Interview guide was used for qualitative data collection through probing of the key informants following the information they had been provided. The average time taken for conducting each interview was 30 minutes.
2.5. Data Quality Control
Three diploma clinical nurse data collectors and two BSc nurse supervisors were recruited and one day training was given for data collectors and supervisors. The questionnaire was first prepared in English and translated to Amharic then back to English in order to ensure its consistency. Pretest was conducted among 41 health workers at Addis Zemen primary hospital and some basic modification has been done based on pretest findings. The internal consistency for each dimension of the questionnaire was checked through calculating Cronbach’s alpha. The Cronbach’s alpha for each dimension was greater than 0.7, particularly Cronbach’s alpha value for the outcome variable was (α= 0.82). The qualitative data was collected by investigators after debriefing key informants, arranging favorable time, and place for interviewee. One note taker and tape recorder, as well as one interviewer, were involved in the interviewing process. Consequently, the audio recording was transcribed in Amharic and then translated to English and finally back to Amharic to ensure the accuracy and consistency of the collected information.
2.6. Data Management and Analysis
The data were checked for completeness then, entered into Epi-info version 7.2, and exported to SPSS version 20 software for quantitative data analysis. Descriptive statistics such as frequencies and percentage has been presented using graphs and tables. Binary logistic regression model was used to identify the potential predictor variables for health workers intention to leave their current organization. Those independent variables which had p-value of less than 0.2 during binary logistic regression analysis were entered during multivariable logistic regression analysis. Then, Adjusted Odds Ratio (AOR) with 95% CI and P-value <0.05 were used to identify factors significantly associated with intention to leave the organization. Hosmer and Lemshow goodness of fit test was used to check the model fitness. The qualitative data were transcribed from audio recordings in Amharic, translated into English, and backtranslated into Amharic to ensure accuracy of the translation. The data were thematized by participant’s type of professions and analyzed each hospital’s responses in a framework. The investigators refined the themes, found commonalities, and wrote up the findings supplementing with the quantitative findings.
2.7. Ethics Approval Statement
Ethical clearance was obtained from the Ethical Review Committee of Institute of Public Health, College of Medicine and Health Sciences, University of Gondar. Permission letter also was obtained from Amhara National Regional Health Bureau and the respective hospitals. Written informed consent was taken from each participant. Each eligible study participant was informed about the purpose and importance of the study. Participants had been gotten the assurance that their name was not written on the questionnaire and confidentiality of the data kept at all levels.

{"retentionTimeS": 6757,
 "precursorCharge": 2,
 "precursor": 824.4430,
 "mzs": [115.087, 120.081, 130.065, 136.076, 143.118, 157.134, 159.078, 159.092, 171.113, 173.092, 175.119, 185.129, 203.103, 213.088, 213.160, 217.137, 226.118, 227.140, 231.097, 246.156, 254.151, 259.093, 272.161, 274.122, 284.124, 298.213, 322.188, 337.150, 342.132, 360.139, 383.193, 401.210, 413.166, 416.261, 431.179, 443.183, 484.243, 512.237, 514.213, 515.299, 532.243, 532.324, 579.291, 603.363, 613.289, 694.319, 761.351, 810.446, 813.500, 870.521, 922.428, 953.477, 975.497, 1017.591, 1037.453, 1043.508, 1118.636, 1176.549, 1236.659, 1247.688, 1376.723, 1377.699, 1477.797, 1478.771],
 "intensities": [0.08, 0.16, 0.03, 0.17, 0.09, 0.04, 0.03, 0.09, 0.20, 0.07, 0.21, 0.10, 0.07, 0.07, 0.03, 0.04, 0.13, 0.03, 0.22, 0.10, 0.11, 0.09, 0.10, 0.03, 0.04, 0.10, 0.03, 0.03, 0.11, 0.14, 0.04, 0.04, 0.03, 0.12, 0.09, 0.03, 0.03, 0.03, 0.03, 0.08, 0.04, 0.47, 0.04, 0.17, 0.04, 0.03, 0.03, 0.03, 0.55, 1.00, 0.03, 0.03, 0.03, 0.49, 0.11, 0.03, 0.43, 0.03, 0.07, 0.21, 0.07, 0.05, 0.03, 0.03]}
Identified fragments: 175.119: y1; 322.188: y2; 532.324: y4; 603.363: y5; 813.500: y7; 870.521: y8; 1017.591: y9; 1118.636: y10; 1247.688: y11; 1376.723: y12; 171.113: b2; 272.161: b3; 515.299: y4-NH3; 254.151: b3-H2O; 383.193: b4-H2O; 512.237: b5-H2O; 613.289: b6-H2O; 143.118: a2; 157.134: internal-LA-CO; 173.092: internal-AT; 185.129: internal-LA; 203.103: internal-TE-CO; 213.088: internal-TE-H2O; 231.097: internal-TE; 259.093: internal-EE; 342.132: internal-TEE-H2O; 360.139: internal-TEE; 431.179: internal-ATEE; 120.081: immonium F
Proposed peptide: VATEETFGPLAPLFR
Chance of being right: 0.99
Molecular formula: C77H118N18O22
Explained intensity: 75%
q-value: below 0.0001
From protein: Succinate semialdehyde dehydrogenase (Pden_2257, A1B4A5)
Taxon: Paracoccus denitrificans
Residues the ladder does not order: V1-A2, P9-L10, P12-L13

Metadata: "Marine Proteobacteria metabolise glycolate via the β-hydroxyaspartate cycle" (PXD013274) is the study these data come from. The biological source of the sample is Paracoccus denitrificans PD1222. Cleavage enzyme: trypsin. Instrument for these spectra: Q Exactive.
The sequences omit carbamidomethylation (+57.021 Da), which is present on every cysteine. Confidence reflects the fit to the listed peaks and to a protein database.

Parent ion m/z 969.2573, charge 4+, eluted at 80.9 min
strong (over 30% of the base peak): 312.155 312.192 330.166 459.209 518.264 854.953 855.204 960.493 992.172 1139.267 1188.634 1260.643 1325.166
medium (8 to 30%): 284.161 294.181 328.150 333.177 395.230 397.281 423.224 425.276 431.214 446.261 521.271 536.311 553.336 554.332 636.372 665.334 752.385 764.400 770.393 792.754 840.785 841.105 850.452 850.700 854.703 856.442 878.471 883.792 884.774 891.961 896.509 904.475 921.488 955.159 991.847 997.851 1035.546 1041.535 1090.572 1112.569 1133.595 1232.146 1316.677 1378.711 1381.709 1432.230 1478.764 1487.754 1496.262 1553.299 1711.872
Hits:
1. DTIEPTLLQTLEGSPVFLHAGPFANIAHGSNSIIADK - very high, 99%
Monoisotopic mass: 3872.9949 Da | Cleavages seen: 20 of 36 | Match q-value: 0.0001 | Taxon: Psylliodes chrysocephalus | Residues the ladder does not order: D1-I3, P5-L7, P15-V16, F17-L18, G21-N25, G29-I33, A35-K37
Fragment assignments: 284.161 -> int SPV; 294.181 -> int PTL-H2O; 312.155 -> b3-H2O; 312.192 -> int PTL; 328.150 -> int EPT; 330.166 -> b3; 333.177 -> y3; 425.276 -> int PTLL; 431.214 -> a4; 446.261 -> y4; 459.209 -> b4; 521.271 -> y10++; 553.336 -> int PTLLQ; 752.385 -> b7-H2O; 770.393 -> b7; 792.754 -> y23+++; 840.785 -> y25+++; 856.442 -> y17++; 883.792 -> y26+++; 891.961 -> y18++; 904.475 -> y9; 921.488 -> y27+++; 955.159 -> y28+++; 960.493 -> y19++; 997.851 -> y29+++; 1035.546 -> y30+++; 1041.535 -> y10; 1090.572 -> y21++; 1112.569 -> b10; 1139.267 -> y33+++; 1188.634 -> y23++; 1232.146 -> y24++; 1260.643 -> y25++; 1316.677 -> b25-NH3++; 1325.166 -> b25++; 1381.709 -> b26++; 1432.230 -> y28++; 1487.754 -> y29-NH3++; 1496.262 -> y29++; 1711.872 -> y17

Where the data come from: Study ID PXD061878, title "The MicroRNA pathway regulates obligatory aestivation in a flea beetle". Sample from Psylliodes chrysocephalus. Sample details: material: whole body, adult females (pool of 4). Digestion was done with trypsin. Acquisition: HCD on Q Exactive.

3.1. Sociodemographic Characteristics
A total of 382 health workers were participated in the study with a response rate of 93.6%. The age of participants was from 20-55 years with median age of 26 with interquartile range of 4.8 years. Almost half of the participants were unmarried and more than fifty percent (57.3%) were males. Nearly half of the participants were Bachelor of Science (BSc) health science graduate professionals. More than two-thirds (69.3%) of the participants had less than five years’ experience and their median monthly salary was USD 159 (ETB 4,446.00). Additionally, more than sixty (62%) of participants who were working in the study area were nurse professionals (Table 1).
USD: United States Dollar and CI: confidence interval.
3.2. Organizational Commitment Related Factors
Health workers who were working in the study area had relatively high normative (51%) and affective commitments (66.8%) towards their working organization. However, the continuance commitment of participants towards their organization was low (45.8%) (Figure 2).
3.3. Magnitude of Intention to Leave and Job Satisfaction
Magnitude of intention to leave among health workers working at primary hospitals of North Gondar zone were 67.8%. About two-third (67.5%) of participants were satisfied with their coworker relationships. Furthermore, 63.9, 77.2, and 70.4% of respondents were unsatisfied regarding their performance appraisal, educational development, recognition, and rewarding in their current working organization, respectively (Table 2).
CI: confidence interval.